Jump to Main Content
Long term responses of olive trees to salinity
- Melgar, J.C., Mohamed, Y., Serrano, N., García-Galavís, P.A., Navarro, C., Parra, M.A., Benlloch, M., Fernández-Escobar, R.
- Agricultural water management 2009 v.96 no.7 pp. 1105-1113
- tree physiology, olives, Olea europaea, orchards, salinity, microirrigation, saline water, irrigation water, soil water content, tree growth, leaves, crop yield, lipid content, fruits (plant anatomy), nutrients, sodium, chlorides, soil salinity, rain, calcium, Mediterranean climate, salt tolerance, cultivars, Spain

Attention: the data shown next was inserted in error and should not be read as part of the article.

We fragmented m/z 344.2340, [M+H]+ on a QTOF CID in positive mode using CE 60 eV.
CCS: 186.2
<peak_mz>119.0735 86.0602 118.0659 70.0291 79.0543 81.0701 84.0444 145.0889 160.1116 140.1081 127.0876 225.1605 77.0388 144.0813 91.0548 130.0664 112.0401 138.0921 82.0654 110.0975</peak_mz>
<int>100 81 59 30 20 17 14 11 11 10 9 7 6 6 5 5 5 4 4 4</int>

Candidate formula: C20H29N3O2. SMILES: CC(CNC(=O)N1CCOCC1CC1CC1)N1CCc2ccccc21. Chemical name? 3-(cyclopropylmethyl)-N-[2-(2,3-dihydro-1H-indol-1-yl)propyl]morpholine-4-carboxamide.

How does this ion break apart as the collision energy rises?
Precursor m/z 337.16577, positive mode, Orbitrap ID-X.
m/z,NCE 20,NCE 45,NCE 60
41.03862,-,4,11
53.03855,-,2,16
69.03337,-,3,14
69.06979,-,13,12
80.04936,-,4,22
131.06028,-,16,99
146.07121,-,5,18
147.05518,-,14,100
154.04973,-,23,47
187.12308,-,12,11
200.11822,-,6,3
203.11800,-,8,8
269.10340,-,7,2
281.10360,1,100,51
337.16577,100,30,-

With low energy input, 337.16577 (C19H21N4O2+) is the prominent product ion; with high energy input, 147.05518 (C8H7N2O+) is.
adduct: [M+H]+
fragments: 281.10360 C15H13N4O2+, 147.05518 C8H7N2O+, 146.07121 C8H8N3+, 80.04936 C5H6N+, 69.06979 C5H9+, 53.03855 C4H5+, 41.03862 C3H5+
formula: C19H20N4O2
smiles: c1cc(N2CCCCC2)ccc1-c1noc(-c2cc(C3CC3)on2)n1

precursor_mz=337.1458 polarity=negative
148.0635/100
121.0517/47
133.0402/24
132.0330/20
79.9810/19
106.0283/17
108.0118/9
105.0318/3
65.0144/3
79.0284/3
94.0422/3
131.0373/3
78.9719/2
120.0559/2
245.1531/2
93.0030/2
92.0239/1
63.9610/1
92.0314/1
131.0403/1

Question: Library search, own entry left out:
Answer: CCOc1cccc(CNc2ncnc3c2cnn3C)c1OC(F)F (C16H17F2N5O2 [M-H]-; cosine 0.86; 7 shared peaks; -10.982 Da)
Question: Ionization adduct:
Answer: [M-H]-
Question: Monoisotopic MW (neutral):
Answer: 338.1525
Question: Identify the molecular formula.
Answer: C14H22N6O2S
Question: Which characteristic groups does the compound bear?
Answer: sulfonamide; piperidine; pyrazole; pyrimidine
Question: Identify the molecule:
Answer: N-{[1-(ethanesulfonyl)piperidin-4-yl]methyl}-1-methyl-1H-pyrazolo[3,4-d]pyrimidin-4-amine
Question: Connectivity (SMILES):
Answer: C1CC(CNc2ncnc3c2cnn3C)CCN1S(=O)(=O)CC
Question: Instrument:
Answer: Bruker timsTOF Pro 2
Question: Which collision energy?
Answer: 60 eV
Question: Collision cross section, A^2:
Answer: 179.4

- Water demand for irrigation is increasing in olive orchards due to enhanced yields and profits. Because olive trees are considered moderately tolerant to salinity, irrigation water with salt concentrations that can be harmful for many of fruit tree crops is often used without considering the possible negative effects on olive tree growth and yield. We studied salt effects in mature olive trees in a long term field experiment (1998-2006). Eighteen-year-old olive trees (Olea europaea L.) cv. Picual were cultivated under drip irrigation with saline water composed of a mixture of NaCl and CaCl₂. Three irrigation regimes (i. no irrigation; ii. water application considering soil water reserves, short irrigation; iii. water application without considering soil water reserves and adding a 20% more as a leaching fraction, long irrigation) and three salt concentrations (0.5, 5 or 10dSm⁻¹) were applied. Treatments were the result of the combination of three salt concentrations with two irrigation regimes, plus the non-irrigated treatment. Growth parameters, leaf and fruit nutrition, yield, oil content and fruit characteristics were annually studied. Annual leaf nutrient analyses indicate that all nutrients were within the adequate levels. After 8 years of treatment, salinity did not affect any growth measurement and leaf Na⁺ and Cl⁻ concentration were always below the toxicity threshold of 0.2 and 0.5%, respectively. Annual and accumulated yield, fruit size and pulp:stone ratio were also not affected by salts. However, oil content increased linearly with salinity, in most of the years studied. Soil salinity measurements showed that there was no accumulation of salts in the upper 30cm of the soil (where most of the roots are present) because of leaching by rainfall at the end of the irrigation period. Results suggest that a proper management of saline water, supplying Ca²⁺ to the irrigation water, using drip irrigation until winter rest and seasonal rainfall typical of the Mediterranean climate leach the salts from the first 0-60cm depth, and growing a tolerant cultivar, can allow using high saline irrigation water (up to 10dSm⁻¹) for a long time without affecting growth and yield in olive trees.